Art-based observational training for medical students and surgical residents in two Dutch museums

P. E. J. de Ruiter, B. van de Brug, M. A. Reijntjes, L. Linsen, S. Lagarde, T. M. van Gulik

Research output: Contribution to journalArticleAcademicpeer-review


Background. Art-based education is gaining interest in the medical field, particularly in specialties with a strong visual focus. Visual arts are increasingly used for the development of observational skills and social competencies. While content and objectives of art-based programs widely differ across medical faculties in the Netherlands, the diverse range of options underscore the interest in and the potential of this educational approach. In this report, we explore the value of art-based observational training for medical students and surgical residents in two prominent Dutch museums in Amsterdam and Rotterdam, respectively. Methods. Our program, conducted at the Rijksmuseum in Amsterdam and Depot Boijmans van Beuningen Museum in Rotterdam engaged medical students (n=24) and surgeons (in training) (n=66) in an interactive workshop focused on art observation led by an experienced art-educator and a clinical professional. Learning objectives were defined and a post-workshop questionnaire was devised to evaluate participants’ perceptions, with a specific focus on contribution of the program to professional development. Results. Both residents and surgeons acknowledged that the program had a positive impact on their professional skills. The program learned them to postpone their judgements and contributed to the awareness of their personal bias. Notably, medical students believed in the program’s potential contribution to their professional development. Surgeons were more critical in their evaluation, emphasizing the challenge of sustainable improvement of skills within the limited duration of the course. Conclusions. An interactive art-based medical education program was offered to medical students, PhD students, house officers, surgical residents and surgeons in two well known Dutch museums. Participants expressed enthusiasm for the innovative educational approach they experienced at the museums. They learned about the importance of critical observation in their professional work, handling of ambiguity and got the opportunity to practice both observational and communicational skills in a creative manner. The findings indicate that medical students and surgical residents can benefit from art-based observational training, using art as a vehicle to develop their professional competencies. Clin Ter 2024; 175 (2):101-109 doi: 10.7417/CT.2024.5040.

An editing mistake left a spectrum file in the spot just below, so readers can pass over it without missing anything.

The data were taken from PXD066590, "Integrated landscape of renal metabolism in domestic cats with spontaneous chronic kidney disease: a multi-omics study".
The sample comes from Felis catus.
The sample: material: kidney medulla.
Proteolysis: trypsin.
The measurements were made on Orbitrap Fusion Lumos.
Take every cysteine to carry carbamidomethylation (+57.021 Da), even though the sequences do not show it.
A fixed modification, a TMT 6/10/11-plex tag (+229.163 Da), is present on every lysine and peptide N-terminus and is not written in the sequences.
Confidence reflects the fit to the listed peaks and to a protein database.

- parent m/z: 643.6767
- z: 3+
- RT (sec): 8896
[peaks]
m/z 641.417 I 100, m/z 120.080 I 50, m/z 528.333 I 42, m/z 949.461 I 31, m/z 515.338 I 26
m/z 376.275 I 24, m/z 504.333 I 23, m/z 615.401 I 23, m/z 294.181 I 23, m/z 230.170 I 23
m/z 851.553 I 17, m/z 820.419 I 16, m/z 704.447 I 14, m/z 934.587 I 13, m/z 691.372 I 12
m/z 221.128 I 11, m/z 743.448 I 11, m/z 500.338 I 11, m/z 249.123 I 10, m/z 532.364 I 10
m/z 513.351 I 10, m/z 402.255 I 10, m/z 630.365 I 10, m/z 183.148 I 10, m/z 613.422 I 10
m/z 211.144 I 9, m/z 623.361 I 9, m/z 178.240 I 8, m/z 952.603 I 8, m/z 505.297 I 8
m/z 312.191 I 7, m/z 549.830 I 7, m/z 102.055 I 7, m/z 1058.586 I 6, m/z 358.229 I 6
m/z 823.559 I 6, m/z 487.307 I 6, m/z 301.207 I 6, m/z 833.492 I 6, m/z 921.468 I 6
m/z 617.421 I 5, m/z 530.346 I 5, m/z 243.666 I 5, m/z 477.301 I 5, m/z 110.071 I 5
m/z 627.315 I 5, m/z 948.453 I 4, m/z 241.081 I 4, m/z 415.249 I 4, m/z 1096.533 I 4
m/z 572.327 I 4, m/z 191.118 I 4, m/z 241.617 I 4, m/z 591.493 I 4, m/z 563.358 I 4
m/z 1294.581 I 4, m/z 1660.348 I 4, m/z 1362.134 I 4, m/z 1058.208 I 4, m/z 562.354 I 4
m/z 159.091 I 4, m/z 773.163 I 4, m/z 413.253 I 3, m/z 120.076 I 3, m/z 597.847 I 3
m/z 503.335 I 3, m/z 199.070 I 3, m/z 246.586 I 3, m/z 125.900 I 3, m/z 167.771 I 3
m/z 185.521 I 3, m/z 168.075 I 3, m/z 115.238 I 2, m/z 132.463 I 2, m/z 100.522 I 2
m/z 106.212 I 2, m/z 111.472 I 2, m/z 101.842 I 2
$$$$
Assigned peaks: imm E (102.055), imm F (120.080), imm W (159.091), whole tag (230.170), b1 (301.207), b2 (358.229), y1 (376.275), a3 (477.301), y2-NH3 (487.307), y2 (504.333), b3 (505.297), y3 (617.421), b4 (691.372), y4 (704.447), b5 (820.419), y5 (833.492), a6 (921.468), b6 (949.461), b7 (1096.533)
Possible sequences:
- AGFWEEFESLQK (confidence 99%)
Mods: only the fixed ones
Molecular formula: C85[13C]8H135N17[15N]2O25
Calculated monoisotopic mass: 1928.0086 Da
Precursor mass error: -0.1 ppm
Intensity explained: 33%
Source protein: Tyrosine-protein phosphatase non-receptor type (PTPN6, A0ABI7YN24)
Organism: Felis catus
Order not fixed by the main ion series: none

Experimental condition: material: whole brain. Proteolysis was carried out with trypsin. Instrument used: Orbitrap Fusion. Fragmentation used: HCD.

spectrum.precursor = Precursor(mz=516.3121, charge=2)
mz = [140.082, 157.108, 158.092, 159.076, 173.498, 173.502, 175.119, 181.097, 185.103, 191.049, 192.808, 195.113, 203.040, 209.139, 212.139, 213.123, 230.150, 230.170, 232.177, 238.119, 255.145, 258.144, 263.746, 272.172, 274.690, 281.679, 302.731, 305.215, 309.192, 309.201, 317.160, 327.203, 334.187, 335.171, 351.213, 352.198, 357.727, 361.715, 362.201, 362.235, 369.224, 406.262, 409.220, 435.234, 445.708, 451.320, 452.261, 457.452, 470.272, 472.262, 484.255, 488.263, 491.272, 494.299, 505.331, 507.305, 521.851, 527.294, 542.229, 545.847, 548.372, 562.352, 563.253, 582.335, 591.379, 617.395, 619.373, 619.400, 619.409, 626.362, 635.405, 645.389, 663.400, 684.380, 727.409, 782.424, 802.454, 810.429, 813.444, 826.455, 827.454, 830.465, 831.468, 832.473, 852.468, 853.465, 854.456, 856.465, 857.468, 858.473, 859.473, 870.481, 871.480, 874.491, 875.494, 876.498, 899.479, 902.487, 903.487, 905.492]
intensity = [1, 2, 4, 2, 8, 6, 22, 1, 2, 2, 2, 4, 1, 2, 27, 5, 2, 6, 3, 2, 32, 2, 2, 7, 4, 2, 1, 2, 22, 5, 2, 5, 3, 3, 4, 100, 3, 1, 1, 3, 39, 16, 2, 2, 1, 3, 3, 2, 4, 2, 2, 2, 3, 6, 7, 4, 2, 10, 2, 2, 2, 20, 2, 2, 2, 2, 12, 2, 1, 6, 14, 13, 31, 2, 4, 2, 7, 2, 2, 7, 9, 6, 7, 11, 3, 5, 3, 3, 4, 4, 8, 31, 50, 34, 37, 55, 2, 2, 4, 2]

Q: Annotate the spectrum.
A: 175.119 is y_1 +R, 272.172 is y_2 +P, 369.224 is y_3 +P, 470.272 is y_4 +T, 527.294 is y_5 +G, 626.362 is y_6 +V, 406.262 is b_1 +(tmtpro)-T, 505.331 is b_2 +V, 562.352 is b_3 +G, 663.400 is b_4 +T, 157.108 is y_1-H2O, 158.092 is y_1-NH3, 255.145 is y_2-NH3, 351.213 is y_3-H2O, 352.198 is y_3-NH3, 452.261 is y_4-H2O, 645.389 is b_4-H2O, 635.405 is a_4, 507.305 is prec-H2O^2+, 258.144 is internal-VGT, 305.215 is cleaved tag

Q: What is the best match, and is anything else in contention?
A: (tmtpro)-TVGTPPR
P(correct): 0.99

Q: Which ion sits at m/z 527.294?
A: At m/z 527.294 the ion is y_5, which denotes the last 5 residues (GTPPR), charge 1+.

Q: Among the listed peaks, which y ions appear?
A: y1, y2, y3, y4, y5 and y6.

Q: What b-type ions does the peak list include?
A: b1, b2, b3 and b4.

Original languageEnglish
Pages (from-to)101-109
Number of pages9
JournalLa Clinica terapeutica
Issue number2
Publication statusPublished - 1 Mar 2024


  • Art-based training
  • Medical education
  • Museum Medical humanities
  • Observational skills
  • Personal bias
  • Visual Thinking Strategies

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